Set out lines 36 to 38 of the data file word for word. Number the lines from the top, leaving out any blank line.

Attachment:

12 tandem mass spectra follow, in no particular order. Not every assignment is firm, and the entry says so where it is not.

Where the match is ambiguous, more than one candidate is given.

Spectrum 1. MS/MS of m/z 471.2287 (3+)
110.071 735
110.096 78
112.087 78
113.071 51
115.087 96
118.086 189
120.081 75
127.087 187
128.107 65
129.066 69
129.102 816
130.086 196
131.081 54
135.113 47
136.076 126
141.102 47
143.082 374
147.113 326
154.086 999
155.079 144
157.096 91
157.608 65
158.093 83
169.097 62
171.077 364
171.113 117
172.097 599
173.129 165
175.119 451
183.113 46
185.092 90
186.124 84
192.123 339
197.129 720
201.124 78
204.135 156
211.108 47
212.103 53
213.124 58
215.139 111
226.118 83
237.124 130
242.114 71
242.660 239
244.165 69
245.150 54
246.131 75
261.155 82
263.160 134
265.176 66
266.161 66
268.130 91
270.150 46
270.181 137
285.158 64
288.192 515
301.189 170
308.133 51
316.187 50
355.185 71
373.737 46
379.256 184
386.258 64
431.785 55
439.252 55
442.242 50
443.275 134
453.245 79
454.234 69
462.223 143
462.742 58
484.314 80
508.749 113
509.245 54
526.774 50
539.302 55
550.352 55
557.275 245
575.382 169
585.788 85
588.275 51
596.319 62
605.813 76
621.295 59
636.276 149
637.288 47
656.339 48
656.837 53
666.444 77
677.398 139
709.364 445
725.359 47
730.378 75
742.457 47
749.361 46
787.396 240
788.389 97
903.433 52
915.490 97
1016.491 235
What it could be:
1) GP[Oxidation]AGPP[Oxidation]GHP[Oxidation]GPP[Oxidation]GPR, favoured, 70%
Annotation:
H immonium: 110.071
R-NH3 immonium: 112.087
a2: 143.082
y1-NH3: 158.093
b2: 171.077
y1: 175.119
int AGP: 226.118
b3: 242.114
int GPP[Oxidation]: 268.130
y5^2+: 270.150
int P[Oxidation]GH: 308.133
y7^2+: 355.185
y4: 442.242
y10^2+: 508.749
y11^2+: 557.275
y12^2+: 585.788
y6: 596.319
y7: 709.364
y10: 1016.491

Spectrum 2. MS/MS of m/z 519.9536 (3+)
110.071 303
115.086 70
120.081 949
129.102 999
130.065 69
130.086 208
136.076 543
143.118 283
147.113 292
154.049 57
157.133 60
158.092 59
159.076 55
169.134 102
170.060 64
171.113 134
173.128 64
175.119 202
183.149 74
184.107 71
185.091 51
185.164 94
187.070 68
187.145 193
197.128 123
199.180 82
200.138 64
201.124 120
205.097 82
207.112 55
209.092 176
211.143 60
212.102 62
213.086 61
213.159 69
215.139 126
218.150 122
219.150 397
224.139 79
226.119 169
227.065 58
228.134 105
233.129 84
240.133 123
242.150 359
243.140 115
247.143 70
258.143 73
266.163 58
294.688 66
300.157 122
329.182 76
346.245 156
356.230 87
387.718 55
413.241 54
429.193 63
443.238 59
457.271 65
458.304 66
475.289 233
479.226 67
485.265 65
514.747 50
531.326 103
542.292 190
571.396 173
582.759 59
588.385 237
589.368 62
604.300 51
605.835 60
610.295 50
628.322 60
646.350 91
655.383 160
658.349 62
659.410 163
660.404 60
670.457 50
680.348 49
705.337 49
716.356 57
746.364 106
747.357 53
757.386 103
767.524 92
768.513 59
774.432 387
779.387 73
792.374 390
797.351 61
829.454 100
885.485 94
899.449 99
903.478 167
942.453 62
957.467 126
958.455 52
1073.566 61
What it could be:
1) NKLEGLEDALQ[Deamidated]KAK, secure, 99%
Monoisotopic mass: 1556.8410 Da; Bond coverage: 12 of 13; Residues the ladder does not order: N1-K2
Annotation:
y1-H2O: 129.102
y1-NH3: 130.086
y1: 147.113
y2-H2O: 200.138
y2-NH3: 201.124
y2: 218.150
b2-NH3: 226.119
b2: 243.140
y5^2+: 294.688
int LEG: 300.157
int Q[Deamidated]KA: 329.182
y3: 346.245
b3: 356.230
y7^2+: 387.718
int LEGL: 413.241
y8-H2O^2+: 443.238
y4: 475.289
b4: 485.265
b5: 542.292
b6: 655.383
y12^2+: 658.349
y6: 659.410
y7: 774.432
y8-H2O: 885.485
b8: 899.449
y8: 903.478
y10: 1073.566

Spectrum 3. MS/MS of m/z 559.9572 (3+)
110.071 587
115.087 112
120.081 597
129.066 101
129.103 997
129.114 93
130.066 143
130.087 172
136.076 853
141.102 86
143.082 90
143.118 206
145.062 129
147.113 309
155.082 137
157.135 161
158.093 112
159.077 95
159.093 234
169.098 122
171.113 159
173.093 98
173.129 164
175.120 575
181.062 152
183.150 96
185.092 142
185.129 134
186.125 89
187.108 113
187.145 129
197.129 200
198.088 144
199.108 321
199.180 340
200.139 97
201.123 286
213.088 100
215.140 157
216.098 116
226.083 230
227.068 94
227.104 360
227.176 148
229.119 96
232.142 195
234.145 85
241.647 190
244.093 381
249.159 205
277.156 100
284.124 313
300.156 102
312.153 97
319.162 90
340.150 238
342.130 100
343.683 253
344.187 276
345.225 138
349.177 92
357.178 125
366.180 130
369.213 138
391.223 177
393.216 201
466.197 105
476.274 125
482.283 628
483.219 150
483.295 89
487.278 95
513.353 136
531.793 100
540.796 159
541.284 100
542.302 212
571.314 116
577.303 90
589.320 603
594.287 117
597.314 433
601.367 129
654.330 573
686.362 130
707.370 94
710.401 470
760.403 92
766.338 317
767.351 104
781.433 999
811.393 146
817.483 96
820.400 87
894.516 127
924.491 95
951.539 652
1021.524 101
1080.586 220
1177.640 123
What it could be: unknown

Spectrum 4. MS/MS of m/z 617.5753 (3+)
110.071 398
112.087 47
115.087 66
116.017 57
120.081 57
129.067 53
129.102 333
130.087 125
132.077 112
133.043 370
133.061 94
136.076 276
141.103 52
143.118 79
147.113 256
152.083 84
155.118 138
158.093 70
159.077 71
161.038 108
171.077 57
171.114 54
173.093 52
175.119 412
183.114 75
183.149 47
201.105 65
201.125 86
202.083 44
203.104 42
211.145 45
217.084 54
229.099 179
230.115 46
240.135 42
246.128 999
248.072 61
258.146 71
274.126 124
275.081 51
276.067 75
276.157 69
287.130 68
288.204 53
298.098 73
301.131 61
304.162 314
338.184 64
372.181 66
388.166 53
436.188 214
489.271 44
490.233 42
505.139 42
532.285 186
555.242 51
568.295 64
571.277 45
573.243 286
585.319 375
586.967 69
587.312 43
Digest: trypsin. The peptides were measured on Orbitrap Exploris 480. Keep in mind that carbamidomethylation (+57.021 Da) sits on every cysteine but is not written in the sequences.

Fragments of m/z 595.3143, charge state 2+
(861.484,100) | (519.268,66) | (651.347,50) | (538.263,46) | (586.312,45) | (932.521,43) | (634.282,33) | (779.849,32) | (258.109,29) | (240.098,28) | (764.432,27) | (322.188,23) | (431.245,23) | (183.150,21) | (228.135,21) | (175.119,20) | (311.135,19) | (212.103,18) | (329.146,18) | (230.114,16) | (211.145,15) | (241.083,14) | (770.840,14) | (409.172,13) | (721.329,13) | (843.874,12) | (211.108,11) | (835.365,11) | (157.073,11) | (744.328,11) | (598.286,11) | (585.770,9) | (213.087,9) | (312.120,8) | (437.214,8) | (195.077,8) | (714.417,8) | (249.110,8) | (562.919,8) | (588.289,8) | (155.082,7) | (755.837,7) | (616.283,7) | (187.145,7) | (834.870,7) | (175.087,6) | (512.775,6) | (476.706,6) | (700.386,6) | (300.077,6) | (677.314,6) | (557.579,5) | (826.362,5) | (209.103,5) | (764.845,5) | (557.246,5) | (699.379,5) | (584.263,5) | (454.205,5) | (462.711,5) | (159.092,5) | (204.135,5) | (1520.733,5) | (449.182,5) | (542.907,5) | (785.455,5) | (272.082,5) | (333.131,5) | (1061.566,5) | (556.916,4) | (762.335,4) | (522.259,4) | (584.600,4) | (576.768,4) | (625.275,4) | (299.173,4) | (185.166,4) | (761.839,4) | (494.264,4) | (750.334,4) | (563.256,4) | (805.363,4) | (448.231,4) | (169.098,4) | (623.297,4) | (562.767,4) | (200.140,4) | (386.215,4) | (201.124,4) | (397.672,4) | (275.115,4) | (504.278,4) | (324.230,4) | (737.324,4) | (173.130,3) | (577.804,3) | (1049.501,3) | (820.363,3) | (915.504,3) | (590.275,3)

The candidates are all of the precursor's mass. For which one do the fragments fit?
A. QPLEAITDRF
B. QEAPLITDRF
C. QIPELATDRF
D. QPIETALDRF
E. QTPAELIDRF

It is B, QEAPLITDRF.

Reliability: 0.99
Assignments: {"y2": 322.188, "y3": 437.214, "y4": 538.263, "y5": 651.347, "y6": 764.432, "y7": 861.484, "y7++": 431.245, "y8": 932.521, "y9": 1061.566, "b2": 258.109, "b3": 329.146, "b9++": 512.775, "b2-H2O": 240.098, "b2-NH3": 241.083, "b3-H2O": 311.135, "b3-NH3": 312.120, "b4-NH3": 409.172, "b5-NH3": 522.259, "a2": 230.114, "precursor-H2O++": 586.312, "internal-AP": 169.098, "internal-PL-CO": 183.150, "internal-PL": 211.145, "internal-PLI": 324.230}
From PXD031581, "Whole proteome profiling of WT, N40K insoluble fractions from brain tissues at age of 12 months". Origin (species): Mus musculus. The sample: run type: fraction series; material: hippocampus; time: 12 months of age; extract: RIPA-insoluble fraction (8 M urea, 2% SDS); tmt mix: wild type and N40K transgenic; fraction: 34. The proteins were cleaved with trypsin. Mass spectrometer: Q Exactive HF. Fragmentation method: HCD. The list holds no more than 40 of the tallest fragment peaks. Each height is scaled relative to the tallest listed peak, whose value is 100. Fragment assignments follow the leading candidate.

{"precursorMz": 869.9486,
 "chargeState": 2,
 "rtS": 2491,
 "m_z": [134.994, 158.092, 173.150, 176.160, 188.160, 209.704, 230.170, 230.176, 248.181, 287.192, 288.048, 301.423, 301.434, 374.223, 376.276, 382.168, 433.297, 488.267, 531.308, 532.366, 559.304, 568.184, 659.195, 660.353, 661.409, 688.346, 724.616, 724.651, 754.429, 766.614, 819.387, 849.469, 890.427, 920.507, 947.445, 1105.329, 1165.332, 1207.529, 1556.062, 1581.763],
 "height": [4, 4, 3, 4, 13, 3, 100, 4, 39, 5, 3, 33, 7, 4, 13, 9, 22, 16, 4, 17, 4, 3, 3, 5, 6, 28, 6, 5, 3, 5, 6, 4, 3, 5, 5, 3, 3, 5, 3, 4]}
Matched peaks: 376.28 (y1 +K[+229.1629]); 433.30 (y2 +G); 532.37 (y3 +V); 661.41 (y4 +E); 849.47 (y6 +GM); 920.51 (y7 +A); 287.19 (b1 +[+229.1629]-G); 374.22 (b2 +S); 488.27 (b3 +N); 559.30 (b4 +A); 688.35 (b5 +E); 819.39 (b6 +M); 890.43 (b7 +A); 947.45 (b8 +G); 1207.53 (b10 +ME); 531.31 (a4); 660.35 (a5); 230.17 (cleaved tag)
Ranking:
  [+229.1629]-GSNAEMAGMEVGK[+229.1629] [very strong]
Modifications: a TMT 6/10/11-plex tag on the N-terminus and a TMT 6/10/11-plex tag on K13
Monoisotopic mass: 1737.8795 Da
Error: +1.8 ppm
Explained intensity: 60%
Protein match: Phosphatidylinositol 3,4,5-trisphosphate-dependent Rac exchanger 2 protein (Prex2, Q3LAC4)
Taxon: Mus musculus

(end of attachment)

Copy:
192.123 339
197.129 720
201.124 78